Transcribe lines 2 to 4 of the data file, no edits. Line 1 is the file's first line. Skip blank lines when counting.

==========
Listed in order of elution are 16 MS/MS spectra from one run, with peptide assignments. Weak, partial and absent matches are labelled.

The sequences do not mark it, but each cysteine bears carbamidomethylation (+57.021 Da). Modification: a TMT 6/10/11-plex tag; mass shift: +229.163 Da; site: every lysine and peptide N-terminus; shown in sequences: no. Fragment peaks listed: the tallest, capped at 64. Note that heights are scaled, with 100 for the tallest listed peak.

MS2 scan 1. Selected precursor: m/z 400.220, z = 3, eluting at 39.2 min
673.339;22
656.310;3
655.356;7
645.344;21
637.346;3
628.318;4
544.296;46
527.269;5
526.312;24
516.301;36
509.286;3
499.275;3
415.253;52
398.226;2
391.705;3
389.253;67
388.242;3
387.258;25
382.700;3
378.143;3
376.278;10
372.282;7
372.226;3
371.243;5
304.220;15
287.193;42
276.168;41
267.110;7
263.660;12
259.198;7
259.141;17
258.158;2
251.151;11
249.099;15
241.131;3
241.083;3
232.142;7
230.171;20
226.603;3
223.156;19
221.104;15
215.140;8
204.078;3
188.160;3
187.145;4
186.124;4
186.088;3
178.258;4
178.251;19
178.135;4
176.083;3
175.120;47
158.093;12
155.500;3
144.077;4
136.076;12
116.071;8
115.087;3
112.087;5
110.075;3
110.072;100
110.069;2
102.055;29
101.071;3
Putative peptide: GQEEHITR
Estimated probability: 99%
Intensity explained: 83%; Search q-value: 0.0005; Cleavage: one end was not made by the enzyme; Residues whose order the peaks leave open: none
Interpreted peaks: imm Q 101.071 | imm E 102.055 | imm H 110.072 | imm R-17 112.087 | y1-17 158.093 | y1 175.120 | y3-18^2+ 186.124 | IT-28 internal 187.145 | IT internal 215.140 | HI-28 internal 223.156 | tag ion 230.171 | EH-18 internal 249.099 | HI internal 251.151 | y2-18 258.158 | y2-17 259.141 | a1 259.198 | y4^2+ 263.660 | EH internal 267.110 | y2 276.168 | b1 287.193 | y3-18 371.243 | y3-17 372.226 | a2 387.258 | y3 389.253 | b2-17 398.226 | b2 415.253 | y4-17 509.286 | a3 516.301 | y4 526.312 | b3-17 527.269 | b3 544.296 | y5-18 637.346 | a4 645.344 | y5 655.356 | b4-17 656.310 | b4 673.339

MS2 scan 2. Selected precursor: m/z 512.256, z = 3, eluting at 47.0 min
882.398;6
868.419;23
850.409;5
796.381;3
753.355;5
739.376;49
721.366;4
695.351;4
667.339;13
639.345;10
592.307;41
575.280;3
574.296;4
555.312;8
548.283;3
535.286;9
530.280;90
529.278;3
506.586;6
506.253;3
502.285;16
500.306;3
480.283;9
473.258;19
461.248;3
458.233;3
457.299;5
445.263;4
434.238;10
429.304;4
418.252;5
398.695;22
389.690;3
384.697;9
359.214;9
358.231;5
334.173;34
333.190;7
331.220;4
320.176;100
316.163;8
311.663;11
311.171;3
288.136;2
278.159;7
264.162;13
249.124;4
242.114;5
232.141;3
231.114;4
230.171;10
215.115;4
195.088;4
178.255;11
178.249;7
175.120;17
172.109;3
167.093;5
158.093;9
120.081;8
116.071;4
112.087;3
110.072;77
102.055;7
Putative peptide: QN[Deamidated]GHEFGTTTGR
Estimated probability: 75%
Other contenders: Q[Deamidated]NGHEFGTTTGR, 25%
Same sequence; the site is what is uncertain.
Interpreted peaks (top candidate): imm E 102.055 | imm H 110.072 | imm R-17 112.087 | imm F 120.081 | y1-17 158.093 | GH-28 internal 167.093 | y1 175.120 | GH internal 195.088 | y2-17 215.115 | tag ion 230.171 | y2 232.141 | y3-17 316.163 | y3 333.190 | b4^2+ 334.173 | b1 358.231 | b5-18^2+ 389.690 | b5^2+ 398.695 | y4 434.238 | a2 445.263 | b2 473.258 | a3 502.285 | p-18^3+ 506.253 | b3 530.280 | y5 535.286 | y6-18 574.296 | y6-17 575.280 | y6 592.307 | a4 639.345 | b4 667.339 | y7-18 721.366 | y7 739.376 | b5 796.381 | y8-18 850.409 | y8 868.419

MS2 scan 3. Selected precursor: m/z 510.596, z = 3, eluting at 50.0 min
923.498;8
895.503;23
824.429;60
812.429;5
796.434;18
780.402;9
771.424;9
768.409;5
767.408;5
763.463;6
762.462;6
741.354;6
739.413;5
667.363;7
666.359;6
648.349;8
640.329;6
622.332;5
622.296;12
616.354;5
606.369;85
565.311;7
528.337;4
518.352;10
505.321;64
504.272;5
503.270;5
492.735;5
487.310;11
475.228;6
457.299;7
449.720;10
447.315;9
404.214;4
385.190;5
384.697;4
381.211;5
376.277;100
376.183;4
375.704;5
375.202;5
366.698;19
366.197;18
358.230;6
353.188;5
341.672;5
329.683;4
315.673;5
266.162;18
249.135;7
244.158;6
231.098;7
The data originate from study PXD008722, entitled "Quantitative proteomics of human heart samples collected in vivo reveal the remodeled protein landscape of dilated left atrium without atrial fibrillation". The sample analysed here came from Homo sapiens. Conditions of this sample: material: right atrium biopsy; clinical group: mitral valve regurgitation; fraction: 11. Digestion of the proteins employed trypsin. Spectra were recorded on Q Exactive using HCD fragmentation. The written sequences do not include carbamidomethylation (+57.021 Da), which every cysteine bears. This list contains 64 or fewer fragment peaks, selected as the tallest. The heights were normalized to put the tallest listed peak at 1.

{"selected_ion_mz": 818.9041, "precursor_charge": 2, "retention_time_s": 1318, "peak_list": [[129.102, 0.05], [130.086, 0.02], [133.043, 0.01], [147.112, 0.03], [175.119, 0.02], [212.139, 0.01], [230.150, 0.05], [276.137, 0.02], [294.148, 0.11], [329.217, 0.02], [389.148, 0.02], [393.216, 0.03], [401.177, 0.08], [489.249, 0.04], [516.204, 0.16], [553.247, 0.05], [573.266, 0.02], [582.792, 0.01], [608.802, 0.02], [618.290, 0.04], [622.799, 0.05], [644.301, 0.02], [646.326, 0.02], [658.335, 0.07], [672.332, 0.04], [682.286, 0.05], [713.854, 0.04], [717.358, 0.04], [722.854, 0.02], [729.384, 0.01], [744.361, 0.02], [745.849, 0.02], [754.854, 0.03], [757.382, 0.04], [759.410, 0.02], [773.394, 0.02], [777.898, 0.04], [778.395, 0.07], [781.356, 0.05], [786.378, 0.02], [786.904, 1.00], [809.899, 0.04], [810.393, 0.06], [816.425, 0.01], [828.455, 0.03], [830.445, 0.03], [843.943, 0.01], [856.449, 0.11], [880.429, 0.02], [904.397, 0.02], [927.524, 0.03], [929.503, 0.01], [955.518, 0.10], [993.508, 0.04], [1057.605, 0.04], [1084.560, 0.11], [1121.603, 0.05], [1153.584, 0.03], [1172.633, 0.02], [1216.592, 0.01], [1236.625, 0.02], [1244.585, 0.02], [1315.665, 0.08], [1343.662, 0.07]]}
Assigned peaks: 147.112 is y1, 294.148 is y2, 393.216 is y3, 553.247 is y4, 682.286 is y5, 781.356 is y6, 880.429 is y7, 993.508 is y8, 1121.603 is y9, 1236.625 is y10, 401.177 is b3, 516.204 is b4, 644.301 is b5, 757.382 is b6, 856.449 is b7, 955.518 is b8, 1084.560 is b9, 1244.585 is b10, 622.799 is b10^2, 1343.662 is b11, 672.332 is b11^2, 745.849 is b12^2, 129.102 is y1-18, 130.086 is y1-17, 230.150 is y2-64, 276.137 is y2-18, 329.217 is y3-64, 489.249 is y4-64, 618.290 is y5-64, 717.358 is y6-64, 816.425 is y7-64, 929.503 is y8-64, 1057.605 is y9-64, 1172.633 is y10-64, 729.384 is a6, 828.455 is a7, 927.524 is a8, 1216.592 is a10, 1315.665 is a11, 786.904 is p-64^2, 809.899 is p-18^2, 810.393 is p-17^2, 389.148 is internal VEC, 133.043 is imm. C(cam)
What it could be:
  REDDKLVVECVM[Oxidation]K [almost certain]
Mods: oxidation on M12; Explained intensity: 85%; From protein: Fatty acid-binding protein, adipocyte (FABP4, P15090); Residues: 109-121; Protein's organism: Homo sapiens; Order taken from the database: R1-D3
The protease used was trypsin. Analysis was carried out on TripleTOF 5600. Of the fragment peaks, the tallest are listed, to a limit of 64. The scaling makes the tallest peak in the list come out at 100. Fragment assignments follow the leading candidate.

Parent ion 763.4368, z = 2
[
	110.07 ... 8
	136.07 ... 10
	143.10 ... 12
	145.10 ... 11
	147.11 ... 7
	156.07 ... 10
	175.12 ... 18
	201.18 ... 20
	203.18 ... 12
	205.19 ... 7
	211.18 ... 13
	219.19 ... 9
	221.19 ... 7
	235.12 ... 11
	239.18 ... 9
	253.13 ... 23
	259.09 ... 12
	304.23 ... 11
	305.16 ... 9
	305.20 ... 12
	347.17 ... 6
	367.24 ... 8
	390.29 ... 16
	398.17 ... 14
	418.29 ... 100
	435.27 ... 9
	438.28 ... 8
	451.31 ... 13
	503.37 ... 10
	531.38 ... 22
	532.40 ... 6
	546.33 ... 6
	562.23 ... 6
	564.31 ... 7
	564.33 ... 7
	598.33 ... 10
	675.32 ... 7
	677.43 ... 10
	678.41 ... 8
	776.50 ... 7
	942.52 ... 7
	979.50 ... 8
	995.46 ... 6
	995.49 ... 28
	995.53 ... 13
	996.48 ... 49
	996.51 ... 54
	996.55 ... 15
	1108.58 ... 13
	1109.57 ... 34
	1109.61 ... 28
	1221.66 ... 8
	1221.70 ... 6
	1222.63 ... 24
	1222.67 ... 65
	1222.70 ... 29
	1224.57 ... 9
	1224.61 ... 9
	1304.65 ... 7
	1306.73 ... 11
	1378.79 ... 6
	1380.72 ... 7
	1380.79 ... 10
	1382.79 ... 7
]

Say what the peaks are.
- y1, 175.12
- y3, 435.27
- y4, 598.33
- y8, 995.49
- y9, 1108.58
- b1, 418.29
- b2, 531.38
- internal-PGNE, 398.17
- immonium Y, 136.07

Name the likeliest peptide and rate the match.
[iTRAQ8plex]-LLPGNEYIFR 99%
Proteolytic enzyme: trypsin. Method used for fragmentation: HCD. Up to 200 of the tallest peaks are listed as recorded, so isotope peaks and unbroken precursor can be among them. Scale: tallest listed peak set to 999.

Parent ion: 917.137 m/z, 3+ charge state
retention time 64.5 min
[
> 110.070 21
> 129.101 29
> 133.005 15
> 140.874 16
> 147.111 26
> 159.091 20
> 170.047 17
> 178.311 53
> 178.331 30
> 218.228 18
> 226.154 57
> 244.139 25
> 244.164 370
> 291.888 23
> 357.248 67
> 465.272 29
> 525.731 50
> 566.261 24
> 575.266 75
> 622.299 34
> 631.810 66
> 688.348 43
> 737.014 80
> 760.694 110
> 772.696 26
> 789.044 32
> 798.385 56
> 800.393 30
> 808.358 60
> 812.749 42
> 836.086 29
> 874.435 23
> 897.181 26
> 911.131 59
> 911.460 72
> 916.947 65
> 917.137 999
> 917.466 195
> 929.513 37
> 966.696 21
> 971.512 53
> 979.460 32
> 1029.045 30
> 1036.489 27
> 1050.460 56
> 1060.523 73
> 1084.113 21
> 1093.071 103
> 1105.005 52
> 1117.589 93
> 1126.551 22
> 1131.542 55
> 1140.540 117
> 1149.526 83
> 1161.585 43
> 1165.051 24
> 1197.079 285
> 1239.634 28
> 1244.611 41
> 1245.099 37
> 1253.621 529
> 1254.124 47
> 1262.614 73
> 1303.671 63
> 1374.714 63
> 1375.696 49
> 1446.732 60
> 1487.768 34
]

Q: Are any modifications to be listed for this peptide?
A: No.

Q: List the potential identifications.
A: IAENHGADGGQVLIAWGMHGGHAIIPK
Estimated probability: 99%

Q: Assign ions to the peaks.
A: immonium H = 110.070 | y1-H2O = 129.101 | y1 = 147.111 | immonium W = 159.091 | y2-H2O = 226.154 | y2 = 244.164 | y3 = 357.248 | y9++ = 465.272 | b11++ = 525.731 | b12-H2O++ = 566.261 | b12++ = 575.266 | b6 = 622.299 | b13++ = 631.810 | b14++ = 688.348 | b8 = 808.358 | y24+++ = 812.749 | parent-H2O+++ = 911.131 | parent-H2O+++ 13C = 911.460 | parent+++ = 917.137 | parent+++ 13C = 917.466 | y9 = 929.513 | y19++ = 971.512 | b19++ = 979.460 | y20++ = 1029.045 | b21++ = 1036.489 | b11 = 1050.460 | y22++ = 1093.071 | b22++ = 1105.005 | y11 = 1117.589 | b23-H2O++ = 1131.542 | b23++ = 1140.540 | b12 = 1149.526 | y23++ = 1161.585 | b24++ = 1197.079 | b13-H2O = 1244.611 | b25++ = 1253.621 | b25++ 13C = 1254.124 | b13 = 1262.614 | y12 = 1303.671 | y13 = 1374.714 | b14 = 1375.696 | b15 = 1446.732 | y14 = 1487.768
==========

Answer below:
The sequences do not mark it, but each cysteine bears carbamidomethylation (+57.021 Da). Modification: a TMT 6/10/11-plex tag; mass shift: +229.163 Da; site: every lysine and peptide N-terminus; shown in sequences: no. Fragment peaks listed: the tallest, capped at 64. Note that heights are scaled, with 100 for the tallest listed peak.

MS2 scan 1. Selected precursor: m/z 400.220, z = 3, eluting at 39.2 min
673.339;22